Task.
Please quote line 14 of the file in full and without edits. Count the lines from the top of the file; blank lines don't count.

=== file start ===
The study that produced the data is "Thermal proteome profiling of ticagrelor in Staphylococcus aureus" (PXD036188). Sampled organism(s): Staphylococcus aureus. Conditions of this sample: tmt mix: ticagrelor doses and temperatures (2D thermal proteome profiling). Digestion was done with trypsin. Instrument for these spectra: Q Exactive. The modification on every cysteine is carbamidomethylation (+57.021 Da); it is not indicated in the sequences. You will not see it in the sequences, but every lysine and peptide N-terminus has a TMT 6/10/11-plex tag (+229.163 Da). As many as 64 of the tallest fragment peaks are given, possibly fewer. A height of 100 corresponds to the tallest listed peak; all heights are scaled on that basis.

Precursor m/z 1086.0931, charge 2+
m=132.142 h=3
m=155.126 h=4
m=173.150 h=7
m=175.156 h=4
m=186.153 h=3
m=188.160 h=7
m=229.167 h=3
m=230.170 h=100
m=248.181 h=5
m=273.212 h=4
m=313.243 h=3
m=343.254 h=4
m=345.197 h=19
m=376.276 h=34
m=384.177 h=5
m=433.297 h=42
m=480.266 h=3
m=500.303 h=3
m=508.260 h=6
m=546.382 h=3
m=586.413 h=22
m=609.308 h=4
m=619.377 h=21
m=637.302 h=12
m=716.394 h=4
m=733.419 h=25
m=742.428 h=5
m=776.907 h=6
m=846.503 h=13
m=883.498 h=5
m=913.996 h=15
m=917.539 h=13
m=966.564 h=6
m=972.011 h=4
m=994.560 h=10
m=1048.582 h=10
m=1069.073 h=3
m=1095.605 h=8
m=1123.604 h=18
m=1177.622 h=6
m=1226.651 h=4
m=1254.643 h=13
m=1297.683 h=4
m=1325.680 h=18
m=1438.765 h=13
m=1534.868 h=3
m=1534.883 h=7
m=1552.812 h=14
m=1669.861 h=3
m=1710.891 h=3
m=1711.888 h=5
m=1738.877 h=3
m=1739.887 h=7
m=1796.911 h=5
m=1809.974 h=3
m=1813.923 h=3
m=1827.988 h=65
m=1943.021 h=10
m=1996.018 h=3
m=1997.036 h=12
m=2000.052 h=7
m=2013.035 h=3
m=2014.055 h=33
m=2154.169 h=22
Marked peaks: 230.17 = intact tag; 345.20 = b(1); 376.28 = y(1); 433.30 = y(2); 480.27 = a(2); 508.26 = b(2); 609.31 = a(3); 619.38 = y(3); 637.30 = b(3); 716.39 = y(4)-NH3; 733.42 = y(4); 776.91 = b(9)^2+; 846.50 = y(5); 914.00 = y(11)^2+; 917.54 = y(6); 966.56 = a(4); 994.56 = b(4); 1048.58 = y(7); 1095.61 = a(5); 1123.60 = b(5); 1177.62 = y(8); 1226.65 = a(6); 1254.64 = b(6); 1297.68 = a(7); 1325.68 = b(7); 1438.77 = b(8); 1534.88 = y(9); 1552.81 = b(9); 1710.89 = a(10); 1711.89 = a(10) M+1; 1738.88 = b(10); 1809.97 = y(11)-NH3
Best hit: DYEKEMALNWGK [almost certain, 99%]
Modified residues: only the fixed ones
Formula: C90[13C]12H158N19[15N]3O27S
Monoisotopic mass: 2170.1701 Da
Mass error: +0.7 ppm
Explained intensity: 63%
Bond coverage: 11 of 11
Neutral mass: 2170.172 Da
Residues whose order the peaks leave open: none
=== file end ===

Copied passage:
m=343.254 h=4